You are herePAEDIATRIC FORMULATIONS OR EXTEMPORANEOUS DOSAGE FORM FOR ORAL LIQUIDS
PAEDIATRIC FORMULATIONS OR EXTEMPORANEOUS DOSAGE FORM FOR ORAL LIQUIDS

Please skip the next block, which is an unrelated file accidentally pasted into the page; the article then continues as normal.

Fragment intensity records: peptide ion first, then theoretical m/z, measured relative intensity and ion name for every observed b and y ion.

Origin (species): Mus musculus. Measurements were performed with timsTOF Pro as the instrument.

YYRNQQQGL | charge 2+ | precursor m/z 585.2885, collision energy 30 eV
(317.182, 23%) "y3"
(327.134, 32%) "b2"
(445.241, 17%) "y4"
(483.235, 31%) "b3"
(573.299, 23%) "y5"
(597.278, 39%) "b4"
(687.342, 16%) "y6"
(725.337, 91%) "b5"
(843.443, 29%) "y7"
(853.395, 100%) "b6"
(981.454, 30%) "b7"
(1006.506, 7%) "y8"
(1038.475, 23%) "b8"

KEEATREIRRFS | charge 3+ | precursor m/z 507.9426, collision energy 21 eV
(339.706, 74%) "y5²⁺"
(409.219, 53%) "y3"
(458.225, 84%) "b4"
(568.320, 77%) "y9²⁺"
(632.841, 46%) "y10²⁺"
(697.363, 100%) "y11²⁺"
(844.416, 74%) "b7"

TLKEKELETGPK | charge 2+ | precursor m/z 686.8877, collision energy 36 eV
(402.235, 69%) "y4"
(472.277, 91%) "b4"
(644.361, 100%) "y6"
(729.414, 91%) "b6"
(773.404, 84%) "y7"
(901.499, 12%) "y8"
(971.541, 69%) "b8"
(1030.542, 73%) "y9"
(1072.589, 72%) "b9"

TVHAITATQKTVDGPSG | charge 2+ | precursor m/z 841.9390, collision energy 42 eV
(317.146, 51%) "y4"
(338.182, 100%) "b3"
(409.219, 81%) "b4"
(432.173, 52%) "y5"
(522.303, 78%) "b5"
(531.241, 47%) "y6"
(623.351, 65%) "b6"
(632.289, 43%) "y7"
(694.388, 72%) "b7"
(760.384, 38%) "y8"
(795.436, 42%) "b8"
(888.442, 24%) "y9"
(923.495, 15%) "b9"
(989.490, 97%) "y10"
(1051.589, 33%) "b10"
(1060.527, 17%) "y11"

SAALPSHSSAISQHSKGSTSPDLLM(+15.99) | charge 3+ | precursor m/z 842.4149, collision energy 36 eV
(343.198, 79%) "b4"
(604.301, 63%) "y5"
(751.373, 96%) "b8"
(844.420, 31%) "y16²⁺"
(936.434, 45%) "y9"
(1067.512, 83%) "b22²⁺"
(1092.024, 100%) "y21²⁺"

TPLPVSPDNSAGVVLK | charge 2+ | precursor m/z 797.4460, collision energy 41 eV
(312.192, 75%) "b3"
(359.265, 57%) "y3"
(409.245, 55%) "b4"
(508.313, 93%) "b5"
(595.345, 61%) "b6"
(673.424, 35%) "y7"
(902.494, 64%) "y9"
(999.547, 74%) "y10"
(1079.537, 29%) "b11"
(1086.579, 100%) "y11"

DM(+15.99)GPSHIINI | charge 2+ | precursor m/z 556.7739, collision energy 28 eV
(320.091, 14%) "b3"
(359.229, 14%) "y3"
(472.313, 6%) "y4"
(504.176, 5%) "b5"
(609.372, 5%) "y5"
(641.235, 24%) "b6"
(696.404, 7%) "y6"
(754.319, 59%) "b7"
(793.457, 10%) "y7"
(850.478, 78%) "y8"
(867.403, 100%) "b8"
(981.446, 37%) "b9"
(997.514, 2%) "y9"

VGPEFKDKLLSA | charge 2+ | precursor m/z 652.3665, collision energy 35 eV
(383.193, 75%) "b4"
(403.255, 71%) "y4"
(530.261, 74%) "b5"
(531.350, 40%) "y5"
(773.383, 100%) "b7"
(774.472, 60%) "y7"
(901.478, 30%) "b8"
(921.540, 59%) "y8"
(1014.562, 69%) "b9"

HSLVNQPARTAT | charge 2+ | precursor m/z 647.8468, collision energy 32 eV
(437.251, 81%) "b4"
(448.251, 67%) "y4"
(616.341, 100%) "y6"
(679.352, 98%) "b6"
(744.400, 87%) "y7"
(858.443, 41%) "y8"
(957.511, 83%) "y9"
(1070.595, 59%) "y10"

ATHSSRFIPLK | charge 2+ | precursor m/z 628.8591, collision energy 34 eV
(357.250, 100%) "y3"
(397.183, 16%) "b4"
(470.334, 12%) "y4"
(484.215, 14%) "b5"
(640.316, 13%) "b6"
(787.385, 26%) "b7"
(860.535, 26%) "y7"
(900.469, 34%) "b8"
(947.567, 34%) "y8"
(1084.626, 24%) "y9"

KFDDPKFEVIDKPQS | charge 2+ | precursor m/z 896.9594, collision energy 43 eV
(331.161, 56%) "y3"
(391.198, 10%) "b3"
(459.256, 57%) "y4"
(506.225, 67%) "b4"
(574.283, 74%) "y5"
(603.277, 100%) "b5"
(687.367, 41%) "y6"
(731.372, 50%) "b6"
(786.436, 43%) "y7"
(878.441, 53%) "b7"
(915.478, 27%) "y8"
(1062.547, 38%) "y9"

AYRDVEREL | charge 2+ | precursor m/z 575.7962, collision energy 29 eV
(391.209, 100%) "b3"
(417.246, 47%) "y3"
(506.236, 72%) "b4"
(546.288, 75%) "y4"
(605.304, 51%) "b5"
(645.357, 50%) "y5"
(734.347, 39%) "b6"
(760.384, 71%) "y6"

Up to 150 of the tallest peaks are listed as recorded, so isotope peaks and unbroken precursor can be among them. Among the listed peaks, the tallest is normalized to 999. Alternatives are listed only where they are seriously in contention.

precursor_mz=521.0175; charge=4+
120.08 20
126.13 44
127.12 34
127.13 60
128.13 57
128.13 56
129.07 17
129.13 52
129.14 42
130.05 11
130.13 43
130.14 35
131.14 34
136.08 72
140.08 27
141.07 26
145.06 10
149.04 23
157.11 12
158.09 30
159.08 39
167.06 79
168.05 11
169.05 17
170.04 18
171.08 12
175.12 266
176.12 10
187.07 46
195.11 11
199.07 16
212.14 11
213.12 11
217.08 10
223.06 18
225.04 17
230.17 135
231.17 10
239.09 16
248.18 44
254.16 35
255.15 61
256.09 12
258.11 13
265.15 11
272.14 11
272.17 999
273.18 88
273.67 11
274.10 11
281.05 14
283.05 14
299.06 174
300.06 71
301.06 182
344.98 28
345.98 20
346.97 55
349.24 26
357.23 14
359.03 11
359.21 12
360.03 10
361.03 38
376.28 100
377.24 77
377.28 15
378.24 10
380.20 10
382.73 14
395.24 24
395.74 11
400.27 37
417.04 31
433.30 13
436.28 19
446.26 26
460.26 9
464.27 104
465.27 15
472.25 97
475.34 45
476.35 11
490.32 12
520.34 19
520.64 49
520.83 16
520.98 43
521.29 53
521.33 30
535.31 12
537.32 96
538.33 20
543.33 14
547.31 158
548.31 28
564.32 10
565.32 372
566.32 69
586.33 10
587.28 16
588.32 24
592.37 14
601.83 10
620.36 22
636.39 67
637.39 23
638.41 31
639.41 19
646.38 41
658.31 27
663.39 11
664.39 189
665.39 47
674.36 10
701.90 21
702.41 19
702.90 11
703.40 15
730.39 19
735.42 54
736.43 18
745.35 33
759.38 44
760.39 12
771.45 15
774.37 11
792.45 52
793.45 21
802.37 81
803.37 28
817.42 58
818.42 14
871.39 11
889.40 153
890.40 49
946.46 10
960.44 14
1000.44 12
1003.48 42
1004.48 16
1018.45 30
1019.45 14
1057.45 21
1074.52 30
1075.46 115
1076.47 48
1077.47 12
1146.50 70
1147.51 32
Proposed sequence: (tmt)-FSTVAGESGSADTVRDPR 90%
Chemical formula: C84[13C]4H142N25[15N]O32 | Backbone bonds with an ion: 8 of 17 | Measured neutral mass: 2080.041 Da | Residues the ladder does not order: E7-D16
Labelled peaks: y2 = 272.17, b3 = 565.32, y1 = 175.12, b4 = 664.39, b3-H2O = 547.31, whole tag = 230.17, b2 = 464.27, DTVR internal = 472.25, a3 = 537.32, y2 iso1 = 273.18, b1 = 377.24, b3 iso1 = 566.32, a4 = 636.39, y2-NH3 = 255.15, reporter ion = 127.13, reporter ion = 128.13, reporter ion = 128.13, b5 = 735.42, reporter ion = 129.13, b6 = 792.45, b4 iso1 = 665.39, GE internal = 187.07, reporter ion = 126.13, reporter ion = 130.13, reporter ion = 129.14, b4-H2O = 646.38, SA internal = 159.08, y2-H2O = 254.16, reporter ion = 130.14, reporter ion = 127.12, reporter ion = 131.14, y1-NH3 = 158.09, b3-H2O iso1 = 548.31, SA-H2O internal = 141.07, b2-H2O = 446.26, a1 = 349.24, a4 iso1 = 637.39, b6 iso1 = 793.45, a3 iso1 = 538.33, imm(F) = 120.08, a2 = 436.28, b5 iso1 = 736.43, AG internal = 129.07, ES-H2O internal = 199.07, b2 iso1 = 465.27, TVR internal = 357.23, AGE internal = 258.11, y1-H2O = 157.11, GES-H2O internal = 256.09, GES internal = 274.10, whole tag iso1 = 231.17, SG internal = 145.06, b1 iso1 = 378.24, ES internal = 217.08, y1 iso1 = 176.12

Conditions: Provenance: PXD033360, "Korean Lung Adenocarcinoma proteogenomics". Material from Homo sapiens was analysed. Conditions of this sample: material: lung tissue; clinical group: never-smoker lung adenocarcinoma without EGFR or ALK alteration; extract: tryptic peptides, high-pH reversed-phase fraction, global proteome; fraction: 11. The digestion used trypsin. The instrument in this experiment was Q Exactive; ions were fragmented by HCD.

CHALLENGES AND LIMITATIONS
Lack of Stability/Sterility Studies